Disillusioned by Australia’s continually rising house prices, Melbourne filmmaker Jeremy Beasley found interest in the emerging Tiny House movement in the United States – the often self-built dwellings designed by those who’ve made a conscious decision to live smaller, simpler, debt free lives. Hannah Bambra talks to Beasey about Small is Beautiful, his new documentary exploring the phenomena of what is perhaps an extreme response to what many consider an extreme situation.
The cheap, mass construction of replica family homes appears to be a worldwide phenomena. For members of the Tiny House movement, society’s intense focus on house ownership as a badge of achievement is concerning.
With the aim to break the traditional bonds of a mortgage and fixed address, the tiny house movement is the simple practice of downsizing. Commonly a mere ten square metres in size and often placed on portable trailers to avoid being classed as permanent structures, the designs feature ingenious chameleon furniture and storage units that squeeze maximum functionality out of their undeniably micro proportions.
First gaining traction in the U.S, the movement is also earning attention in Australia, as property prices continue to increase and young renters seek out alternatives to a lifetime of debt. Based on his own search for answers, Melbourne-based creative Jeremy Beasley has directed feature-length film Small is Beautiful to quell misconceptions about the Tiny House movement and gain real-life insights from those who are thinking small and dreaming big.
Exploring issues of rapid commercialisation, connectedness with community and the re-evaluation of personal priorities, Small is Beautiful focuses on the personal stories of Portland’s tiny house builders. Open Journal caught up with Beasley to discuss his documentary, which is currently touring the US after a warm reception from the Australian public and green housing sector over the last month.
Jeremy Beasley filming a scene of ‘Small is Beautiful’, a documentary exploring the Tiny House movement around Portland, Oregon.
Hannah Bambra: One of the wonderful aspects of Small is Beautiful is its preference of the realistic over the romantic. While each builder’s story was enchanting, their hardships were real and not glazed over. Did you always want to document their journey in that way?
Jeremy Beasley: Absolutely. From the very first interview, I wanted to go a little deeper with the human side of the story. I think tiny houses are incredible and a fantastic housing solution and the internet romanticises a lot of the tiny house world, however I really wanted to show that life is still life, whether in a tiny house or not.
What got you started on the project?
The idea of having a 30 year mortgage is not something I’m comfortable with, and once I realised I’d probably never be able to buy a house in Melbourne (where I live) I started researching alternative ways to live.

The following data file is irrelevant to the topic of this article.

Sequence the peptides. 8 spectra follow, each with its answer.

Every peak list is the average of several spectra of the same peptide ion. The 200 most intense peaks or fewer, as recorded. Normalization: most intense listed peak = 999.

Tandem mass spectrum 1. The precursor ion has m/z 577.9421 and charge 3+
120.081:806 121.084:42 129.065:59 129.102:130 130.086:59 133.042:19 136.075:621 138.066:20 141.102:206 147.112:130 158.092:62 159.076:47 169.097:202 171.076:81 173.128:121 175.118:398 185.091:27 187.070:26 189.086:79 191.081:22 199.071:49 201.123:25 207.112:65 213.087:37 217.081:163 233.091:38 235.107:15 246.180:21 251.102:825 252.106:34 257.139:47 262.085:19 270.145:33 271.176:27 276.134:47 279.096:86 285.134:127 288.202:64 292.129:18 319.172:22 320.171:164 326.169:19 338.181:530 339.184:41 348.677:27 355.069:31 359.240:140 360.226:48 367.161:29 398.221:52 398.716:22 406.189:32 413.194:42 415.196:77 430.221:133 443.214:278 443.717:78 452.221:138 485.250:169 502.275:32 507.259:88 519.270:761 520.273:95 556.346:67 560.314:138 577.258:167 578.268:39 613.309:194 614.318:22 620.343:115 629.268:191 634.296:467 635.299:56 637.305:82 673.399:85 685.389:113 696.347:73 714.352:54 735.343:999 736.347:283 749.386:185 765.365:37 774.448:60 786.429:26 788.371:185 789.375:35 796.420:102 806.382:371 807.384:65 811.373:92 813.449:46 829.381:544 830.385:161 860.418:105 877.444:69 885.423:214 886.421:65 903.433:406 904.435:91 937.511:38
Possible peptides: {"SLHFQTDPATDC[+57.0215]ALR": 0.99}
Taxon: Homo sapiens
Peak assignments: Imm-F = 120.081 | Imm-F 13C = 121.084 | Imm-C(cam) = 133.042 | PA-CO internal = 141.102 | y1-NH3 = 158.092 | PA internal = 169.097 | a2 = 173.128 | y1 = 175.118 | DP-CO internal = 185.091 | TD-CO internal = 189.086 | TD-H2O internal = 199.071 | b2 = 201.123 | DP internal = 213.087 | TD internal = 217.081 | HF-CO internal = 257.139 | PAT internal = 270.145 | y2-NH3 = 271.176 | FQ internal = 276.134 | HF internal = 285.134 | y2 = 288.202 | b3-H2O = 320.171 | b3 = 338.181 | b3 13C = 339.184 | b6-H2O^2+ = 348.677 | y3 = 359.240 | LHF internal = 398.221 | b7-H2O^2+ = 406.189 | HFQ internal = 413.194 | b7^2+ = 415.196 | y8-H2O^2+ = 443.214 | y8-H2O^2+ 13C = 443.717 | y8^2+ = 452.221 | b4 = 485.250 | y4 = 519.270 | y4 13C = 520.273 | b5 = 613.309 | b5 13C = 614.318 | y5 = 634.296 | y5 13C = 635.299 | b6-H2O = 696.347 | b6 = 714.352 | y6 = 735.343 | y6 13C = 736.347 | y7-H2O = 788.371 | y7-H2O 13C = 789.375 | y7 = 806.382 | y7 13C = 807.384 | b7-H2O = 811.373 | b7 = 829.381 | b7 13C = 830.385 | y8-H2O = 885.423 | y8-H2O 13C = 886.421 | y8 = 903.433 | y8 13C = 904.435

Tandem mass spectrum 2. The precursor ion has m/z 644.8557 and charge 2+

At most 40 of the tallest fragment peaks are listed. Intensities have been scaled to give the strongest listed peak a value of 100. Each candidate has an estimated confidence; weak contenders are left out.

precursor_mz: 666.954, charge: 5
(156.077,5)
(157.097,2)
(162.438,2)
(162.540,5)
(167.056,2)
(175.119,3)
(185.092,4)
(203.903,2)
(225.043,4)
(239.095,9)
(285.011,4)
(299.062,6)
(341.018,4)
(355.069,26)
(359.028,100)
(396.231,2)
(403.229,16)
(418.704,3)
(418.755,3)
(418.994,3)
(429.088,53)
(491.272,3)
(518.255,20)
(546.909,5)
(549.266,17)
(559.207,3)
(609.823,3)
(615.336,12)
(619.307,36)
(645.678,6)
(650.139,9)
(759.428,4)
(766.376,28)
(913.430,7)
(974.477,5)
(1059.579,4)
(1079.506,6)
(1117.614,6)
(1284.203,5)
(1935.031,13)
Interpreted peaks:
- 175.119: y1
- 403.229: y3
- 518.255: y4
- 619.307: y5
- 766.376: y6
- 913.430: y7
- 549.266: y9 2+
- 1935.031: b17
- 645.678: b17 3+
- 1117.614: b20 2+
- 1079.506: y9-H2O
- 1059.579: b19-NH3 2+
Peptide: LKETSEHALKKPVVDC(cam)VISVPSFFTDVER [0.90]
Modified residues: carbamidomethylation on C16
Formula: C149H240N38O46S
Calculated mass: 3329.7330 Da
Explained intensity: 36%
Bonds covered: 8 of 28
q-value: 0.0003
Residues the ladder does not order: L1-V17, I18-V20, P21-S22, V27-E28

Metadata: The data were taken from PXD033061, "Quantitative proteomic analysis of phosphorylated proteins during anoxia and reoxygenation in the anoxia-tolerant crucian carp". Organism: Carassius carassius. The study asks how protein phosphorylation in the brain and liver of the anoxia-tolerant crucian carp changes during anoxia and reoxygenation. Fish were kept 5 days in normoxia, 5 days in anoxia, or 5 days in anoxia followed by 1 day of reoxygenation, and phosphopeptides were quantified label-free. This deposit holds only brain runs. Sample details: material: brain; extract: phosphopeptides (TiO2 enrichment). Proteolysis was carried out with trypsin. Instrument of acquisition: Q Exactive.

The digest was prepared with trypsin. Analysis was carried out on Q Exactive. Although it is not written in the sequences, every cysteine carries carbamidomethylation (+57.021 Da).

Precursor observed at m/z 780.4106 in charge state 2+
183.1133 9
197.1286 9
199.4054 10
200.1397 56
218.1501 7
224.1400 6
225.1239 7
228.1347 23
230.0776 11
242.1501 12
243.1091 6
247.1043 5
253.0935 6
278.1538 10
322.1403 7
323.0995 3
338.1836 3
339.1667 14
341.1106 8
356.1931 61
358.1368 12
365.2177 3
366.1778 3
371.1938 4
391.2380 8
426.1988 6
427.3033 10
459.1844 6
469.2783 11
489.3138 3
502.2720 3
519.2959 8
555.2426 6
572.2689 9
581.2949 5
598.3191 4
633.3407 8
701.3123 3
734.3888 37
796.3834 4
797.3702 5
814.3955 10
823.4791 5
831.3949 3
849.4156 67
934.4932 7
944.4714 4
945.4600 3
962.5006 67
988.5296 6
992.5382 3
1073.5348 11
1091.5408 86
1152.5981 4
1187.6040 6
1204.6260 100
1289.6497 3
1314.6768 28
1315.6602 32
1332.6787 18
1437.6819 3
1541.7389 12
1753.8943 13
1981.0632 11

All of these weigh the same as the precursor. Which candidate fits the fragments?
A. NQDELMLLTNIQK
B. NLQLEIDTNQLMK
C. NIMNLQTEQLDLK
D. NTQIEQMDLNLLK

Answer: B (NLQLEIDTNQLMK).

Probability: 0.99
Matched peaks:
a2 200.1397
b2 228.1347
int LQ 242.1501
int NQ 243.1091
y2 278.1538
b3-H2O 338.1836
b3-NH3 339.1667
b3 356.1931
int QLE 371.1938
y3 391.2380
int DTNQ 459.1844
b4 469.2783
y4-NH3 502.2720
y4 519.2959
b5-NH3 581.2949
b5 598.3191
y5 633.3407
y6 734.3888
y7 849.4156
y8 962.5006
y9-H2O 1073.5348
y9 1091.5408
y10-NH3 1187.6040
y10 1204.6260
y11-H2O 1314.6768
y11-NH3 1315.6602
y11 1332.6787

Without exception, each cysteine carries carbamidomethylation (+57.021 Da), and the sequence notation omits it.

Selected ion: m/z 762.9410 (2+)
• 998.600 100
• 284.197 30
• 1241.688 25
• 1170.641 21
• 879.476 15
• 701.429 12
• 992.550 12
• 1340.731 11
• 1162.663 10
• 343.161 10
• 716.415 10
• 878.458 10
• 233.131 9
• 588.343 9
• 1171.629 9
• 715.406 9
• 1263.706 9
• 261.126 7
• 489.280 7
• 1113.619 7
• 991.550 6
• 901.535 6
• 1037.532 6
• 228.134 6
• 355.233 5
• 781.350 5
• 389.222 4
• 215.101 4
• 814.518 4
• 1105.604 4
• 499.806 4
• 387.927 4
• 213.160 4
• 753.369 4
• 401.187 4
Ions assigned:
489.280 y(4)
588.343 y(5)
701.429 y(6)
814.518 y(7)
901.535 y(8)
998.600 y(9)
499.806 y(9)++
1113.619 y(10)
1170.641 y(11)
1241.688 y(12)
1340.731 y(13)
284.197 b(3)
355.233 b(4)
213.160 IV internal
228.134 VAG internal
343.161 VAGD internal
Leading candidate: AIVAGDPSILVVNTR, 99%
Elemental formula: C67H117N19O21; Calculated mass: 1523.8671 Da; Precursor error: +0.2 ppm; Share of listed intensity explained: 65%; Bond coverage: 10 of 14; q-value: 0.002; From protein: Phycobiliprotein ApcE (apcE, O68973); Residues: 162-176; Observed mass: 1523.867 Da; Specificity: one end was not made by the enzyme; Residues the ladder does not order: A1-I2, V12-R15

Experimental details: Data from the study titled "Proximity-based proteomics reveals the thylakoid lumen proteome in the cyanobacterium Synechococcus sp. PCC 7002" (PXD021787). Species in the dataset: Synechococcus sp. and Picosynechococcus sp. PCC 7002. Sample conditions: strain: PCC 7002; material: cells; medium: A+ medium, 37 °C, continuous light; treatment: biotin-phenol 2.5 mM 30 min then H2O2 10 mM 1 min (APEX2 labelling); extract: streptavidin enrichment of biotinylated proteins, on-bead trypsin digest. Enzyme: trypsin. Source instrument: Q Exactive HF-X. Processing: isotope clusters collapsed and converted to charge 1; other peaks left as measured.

How could I live with less material possessions, in a smaller space? My thinking was, what better way to learn about it than to interview the people in the process or already doing it.
How did you get to know the key characters in Small is Beautiful and what was your key criteria for focusing on their tiny house construction?
Research, research and more research. I met loads of people and followed what felt like the most honest stories I could find.
Some driving factors for tiny house living, such as distaste for mass consumerism and debt, desire to travel and not be tied down and minimisation of consumption are worldwide concerns. In light of this, why do you think the movement has been so strong in Portland?
Portland is one of the prime areas because it’s a really tight nit community, with loads of strong sub communities. It’s of course very alternative and progressive, and the backyard sizes, particularly in the city’s Northeast district, are massive and lend themselves to this sort of thing well. It happens to also have great resources such as tool libraries and even tiny house workshops. It is the perfect recipe.
Experts have touched on the idea that architects need to be leaders and formalise the Tiny House movement. We see this happening in Japan and Germany in particular, do you think Australia is change resistant or slow to catch on?
Australia is doing it differently to the USA. In the US, culturally people love cottages, the idea of the escaping “into the wild”, Henry Thoreau etc.
In Australia our design is more European influenced. We’re seeing a lot of pre-fab, minimalist style houses popping up.
What do you hope this film will achieve and what would you like audiences to take away from it?
I hope people discover that living tiny and the tiny house movement is about so much more than just the house.
Would you ever build a tiny house?
Of course – that’s the first reason I was interested in making this film!
Small is Beautiful is screening in Australia until the 4th May.
Small is Beautiful
Design ideas for Jeremy’s own tiny house.
By Hannah Bambra